Other key interested parties strongly support this effort, including the State Bar of Arizona Section of Indian Law, the Native American Bar Association of Arizona, Arizona’s tribal leaders through the Inter-Tribal Council of Arizona, former Governor, now United States Secretary of Homeland Security Janet Napolitano, many Arizona attorneys drawn from across our state, and, as mentioned above, Arizona’s three law schools.

    The evidence is strong that time has come for the Arizona bar to reflect the immense cultural, historical, economic and legal importance of Arizona’s American Indians. The tribes employ thousands of Arizonans, both Indian and non-Indian; they own, operate, manage, employ or house a vast number of industries, retail firms, gaming concerns, natural resources, agriculture, tourist attractions, mining and educational institutions across our state. Approximately 28% of the state is in Indian Country; an astounding 250,000 Arizonans are enrolled in a tribe, and Arizona is home to no less than 22 Indian nations, including America’s largest reservation – the Navajo Nation. Arizona’s Indian nations share strategic boundaries and relationships with cities such as Phoenix, Scottsdale, Tempe, Mesa, Chandler, Prescott, Casa Grande, Florence, Tucson and Yuma.

    The significance of Arizona’s large Indian population and land base is amplified by the many issues of state law intertwining with Indian law. The Indian Child Welfare Act affects many state adoption and family matters. The Indian Gaming Regulatory Act regulates an industry that in 2007 employed nearly 15,000 Arizonans. Federal Indian law governs or affects mining and natural resources, burial sites, archeological finds, decedent’s estates, energy and water issues, criminal jurisdiction, and issues of profound legal significance to Arizona.
    The practice of the typical Arizona attorney is increasingly likely to involve Indian law issues. It is therefore appropriate to ask that a competent state attorney have at least a basic understanding of jurisdiction and sovereignty immunity, so as to protect and advise clients. In recent years the Office of the U. S. Attorney for Arizona, the Office of the Arizona Attorney General, and many of the state’s major law firms have established Indian law practice sections. All three Arizona law schools, the University of Arizona James E. Rogers College of Law, Arizona State University Sandra Day O’Connor College of Law, and Phoenix School of Law offer federal Indian law courses, typically quite popular among the students. Authors of top national law school casebooks in subjects such as Constitutional Law, Property, and Civil Procedure have added Indian law sections to their new editions. Perhaps one of the best indicators of the coming change is that national bar preparation companies have already developed course materials in anticipation of the approaching national wave of Indian law.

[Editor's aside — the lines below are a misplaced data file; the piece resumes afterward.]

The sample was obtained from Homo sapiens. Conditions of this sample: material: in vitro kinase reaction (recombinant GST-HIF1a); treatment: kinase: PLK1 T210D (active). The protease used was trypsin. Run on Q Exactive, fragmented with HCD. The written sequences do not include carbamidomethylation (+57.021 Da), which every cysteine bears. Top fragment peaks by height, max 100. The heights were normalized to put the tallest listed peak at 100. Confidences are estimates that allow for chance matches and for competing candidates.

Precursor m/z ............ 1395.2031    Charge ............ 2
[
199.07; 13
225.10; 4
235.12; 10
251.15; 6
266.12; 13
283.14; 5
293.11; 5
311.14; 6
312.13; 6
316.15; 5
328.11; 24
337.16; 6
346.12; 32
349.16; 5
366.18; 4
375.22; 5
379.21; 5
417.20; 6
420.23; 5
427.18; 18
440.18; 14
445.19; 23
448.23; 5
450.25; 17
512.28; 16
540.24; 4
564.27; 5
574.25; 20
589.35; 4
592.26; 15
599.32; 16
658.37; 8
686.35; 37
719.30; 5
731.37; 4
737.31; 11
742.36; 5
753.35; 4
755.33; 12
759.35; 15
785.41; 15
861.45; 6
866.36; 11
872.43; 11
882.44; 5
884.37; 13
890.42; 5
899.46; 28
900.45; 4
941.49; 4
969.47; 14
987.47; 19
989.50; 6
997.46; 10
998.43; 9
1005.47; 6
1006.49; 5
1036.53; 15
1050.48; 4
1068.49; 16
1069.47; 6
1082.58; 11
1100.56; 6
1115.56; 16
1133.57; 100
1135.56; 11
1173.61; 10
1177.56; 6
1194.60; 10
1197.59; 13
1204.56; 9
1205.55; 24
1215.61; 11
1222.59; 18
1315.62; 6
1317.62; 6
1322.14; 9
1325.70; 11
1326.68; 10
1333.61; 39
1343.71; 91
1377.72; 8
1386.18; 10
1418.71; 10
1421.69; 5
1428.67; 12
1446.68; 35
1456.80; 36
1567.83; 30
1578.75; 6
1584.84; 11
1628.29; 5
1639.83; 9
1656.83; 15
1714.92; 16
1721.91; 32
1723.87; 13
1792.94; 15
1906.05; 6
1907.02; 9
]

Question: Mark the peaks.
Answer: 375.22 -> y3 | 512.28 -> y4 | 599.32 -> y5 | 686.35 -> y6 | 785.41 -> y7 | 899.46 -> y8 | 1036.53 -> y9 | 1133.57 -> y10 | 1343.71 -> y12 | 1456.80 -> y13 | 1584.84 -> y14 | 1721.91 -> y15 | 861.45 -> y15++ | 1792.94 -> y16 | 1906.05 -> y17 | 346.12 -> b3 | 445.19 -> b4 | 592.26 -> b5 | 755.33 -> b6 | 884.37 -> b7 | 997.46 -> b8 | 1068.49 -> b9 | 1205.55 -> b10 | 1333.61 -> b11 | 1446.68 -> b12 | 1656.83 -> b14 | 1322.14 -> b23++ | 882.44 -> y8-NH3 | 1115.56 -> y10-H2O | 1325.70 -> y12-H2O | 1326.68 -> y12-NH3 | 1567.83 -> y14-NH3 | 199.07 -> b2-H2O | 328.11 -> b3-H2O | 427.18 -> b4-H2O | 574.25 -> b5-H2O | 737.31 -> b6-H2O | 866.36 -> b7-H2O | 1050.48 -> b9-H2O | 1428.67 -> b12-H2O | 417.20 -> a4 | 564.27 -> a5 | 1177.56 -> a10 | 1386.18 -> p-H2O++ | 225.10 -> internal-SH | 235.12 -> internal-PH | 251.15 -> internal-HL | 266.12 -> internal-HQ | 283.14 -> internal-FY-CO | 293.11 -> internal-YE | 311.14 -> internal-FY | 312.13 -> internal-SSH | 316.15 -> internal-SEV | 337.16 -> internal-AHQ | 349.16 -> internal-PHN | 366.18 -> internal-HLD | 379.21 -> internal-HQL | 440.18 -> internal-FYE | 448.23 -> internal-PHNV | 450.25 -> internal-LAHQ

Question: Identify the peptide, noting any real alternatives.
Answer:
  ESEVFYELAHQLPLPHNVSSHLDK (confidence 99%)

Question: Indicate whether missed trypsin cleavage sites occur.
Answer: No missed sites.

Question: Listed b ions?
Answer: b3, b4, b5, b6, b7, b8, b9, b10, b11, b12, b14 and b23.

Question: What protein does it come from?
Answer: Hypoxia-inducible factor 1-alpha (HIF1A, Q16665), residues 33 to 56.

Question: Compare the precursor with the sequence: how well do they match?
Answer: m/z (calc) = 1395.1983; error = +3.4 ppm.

Several other western and mountain states including New Mexico, Washington and South Dakota now include federal Indian law on their bar exams, with more states considering the matter. Arizona, which may bid to fairly outrank all its sister states for its proud richness of native history, culture, and vibrant presence, should be among this first vanguard of states leading the way in acknowledging one of our greatest resources – the descendants of its native inhabitants.

    For all these reasons, the Phoenix School of Law community, in furtherance of our founding principles of serving the underserved, and producing highly ethical attorneys imbued with a sense practice-ready public service, respectfully urge the Court to amend Rule 35(b) to add to the subjects that may be tested on the Arizona State Bar Exam, Indian tribal government jurisdiction and sovereign immunity. Thank you for this opportunity to submit our comments.

    Respectfully submitted,

    Dr Eugene Clark
    Interim Dean and Professor of Law



    19 May 2009 01:12 PM
    Honorable Janice K. Brewer, Governor
    State of Arizona
    Office of the Governor
    1700 West Washington Street
    Phoenix, AZ 85007
    Ph.: 602-542-4331
    Fax: 602-542-7602

    James M. Stipe, Esq.
    Burch & Cracchiolo, P.A.
    P.O. Box 16882
    Phoenix, AZ 85011
    Ph.: 602-274-7611
    Fax: 602-234-0341


    19 May 2009 01:43 PM
    Thomas L. Murphy